User menu

Main menu

The Maxim Guide to F1: British Grand Prix Edition

Rosberg reins, Team Williams surges, and Jenson Button is on the ropes. Who will find redemption at the 2014 British Grand Prix?


Photo: Srdjan Suki / epa / Corbis

Monaco may be sexier, but no F1 race is more storied than the British Grand Prix. The first modern Grand Prix was held at Silverstone Circuit in 1950 and, for the last quarter-century, the track has seen more than its fair share of history. Scuderia Ferrari notched it first-ever victory here; Bruce McLaren's fatally crashed here; Senna hitchhiked on Mansell’s sidepod here. The 3.6-mile, 18-turn circuit is hallowed ground.


Here’s are the major storylines going into the big race on July 6.

The Williams May Be F1's Second Fastest Car
Perhaps the most surprising development in Austria was the emergence of Williams’ Mercedes-powered FW36, which managed a front row lockout in qualifying and looked exceptionally quick on race day. Though the Mercedes AMG factory team took a one-two victory, the margin was all of 6 seconds, compared to the 50-second cushion in earlier races. Have Frank and Claire cracked the code to staying in the same frame as AMG?

If so, it’s bad news for Red Bull. Daniel Ricciardo has managed to keep the team afloat so far, but was stymied by technical issues in Austria. Meanwhile, Vettel’s season went from woeful to ignominious when he was lapped and subsequently forced to retire halfway through the Grand Prix. The Champ’s car just will not cooperate and Rob White, Renault’s F1 powertrain boss, isn’t exactly a rainbow of optimism. In an interview this week, he admitted Renault is already “pushing for next year," and that further tweaks to its 1.6-liter turbo engine “will be more long-term." Translation: Red Bull should expect little aid for its horsepower-deprived RB10.

At Silverstone—where 67 percent of each lap is spent at full-throttle, with average speeds over 160mph—we’ll get to see the grid stretch its collective legs. Watch the gap between Mercedes and Williams, sure, but keep an eye on distances between Williams and Red Bull. As Renè Arnoux and Gilles Villeneuve would remind us, a race for second can be just as compelling as a race for first.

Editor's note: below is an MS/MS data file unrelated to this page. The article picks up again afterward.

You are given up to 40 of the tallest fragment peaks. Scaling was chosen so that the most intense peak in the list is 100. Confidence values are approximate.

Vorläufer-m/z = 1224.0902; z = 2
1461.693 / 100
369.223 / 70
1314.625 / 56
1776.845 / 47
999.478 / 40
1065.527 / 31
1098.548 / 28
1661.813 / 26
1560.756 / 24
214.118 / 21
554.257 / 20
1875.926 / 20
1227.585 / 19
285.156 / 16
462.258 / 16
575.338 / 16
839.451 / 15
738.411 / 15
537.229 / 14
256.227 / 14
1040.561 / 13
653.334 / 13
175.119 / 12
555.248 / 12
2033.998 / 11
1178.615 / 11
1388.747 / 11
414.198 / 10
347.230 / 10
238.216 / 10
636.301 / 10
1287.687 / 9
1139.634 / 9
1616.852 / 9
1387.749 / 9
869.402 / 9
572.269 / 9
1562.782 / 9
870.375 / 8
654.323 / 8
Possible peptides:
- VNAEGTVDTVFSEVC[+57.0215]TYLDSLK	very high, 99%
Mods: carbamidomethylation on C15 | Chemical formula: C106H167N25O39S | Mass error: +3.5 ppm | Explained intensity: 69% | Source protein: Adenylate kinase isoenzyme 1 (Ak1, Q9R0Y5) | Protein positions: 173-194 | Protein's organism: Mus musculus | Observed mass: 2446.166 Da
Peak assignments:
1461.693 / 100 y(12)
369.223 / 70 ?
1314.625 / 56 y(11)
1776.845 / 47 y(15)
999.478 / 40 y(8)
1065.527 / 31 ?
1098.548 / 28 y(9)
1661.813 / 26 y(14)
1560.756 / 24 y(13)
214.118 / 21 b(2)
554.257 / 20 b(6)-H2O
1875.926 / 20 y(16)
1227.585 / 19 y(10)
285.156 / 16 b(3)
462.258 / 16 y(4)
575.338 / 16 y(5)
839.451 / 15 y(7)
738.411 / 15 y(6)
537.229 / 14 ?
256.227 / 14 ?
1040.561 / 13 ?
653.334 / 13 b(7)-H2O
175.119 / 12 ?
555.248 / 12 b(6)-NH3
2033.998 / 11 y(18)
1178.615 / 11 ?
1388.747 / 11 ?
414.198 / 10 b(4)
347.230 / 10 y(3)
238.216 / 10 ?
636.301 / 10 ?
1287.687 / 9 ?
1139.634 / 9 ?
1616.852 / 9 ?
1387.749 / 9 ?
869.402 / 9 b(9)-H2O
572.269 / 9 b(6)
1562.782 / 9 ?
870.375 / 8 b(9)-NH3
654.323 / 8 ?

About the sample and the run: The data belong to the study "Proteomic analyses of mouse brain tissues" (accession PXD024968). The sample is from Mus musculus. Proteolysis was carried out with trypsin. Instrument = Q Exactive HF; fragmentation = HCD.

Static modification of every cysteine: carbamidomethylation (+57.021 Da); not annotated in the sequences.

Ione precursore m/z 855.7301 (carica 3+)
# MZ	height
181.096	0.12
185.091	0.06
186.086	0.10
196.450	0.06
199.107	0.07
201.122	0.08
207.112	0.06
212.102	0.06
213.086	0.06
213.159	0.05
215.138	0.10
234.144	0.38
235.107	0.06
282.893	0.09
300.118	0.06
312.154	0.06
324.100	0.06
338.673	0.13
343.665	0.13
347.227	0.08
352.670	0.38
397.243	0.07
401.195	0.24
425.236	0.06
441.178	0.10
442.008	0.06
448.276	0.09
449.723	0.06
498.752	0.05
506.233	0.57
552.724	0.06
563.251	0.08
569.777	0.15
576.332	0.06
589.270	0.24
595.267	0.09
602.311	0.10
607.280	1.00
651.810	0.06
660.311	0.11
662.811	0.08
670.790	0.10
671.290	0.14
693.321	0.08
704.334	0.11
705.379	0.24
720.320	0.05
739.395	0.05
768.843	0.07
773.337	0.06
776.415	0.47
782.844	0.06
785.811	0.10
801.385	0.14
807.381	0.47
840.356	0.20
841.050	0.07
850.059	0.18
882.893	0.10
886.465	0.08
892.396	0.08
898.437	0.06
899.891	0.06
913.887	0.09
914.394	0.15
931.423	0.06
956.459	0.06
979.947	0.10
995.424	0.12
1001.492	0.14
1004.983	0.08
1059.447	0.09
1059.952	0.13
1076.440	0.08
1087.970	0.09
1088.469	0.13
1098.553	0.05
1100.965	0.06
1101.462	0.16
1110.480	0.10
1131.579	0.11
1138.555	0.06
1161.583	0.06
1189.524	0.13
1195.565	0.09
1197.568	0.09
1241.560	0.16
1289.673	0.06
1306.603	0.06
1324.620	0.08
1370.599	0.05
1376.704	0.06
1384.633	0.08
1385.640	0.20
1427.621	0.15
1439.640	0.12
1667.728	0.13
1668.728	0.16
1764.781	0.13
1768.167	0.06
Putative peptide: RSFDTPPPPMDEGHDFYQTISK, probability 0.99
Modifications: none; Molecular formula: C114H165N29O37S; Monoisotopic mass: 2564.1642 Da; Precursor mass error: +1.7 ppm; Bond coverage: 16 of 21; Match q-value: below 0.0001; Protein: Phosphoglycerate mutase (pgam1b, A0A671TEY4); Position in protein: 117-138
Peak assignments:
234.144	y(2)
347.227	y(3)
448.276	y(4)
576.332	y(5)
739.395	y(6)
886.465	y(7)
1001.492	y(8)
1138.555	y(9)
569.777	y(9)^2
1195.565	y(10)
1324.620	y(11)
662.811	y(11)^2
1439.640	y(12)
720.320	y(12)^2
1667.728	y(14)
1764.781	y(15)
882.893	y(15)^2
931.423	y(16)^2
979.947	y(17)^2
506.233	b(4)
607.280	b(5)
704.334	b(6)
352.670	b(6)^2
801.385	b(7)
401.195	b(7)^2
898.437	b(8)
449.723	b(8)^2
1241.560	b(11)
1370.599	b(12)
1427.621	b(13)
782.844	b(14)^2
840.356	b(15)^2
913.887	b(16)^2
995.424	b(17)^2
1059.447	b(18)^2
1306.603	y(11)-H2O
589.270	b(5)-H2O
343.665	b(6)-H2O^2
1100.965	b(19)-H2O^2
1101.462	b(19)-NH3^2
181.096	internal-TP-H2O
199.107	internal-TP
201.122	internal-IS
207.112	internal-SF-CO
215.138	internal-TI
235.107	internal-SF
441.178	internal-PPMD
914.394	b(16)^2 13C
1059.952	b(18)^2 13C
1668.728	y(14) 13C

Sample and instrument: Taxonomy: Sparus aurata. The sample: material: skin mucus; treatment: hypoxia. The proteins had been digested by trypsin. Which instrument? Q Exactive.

Photo: Hans Klaus Techt / epa / Corbis

Nico Doesn't Have the Championship Just Yet
Riding into Northamptonshire with a point total more than twice that of its nearest competitor Red Bull squad (301 versus 143), it’d take a Chernobyl-sized meltdown to keep Mercedes AMG from claiming the 2014 F1 Constructor’s Title. Still, this year’s Driver’s Title is far from decided.

Just two years ago, Fernando Alonso’s mid-season lead over Sebastian Vettel totaled more than 40 points before the German stormed back to take the crown. In 2010, Alonso left the British Grand Prix down nearly 50 points, yet lined up at Bahrain for the season finale leading in the title chase. And nobody knows the fickle business of Driver’s Championships better than Hamilton, who, in 2007, held a 17-point lead on Kimi Räikkönen entering the penultimate race; even under the 10-point-per-win scoring umbrella, the Flying Finn won out.

Is Nico on a roll? Certainly. Does Lewis need a bounce-back win? Yes. But, make no mistake about it, the Driver’s Championship is very much in play at Silverstone


Photo: Hoch Zwei / Getty Images

Jenson Button Is in the Hot Seat
Prior to the Austrian Grand Prix, we’d expressed some concern for Button, who’s feeling the walls closing in from every direction—with his contract expiring, the grid’s second-oldest driver was in dire need of a strong performance. Instead, Kevin Magnussen showed him up by finishing 7th while Button failed to make top-ten. The Brit’s lead over his rookie teammate is down to a mere 14 points. Worst of all, though, is that Ron Dennis now suspects it’s all due to a lack of effort:  “Do I want [Button] to try harder? Of course I do—he's a highly-paid grand prix driver. Yes, we are not giving him the best car and, yes, it would challenging for him to win in it, to say the least, but he could do his bit…”

Clearly, the McLaren brass is losing patience with its lead driver. We hope that this, Button’s 14th British Grand Prix, isn’t his last and that the ex-World Champion will have one final rabbit in his hat for the hometown fans.
 

OUR PREDICTION: Hamilton, on native soil, edges out Rosberg for the win; Ricciardo comes back strong to claim his fourth podium of 2014.


More on Maxim.com:
The Maxim Guide to F1: Austrian Grand Prix Edition
1 Lamborghini, 2 Russian Models, and the Gumball 3000

Around the Web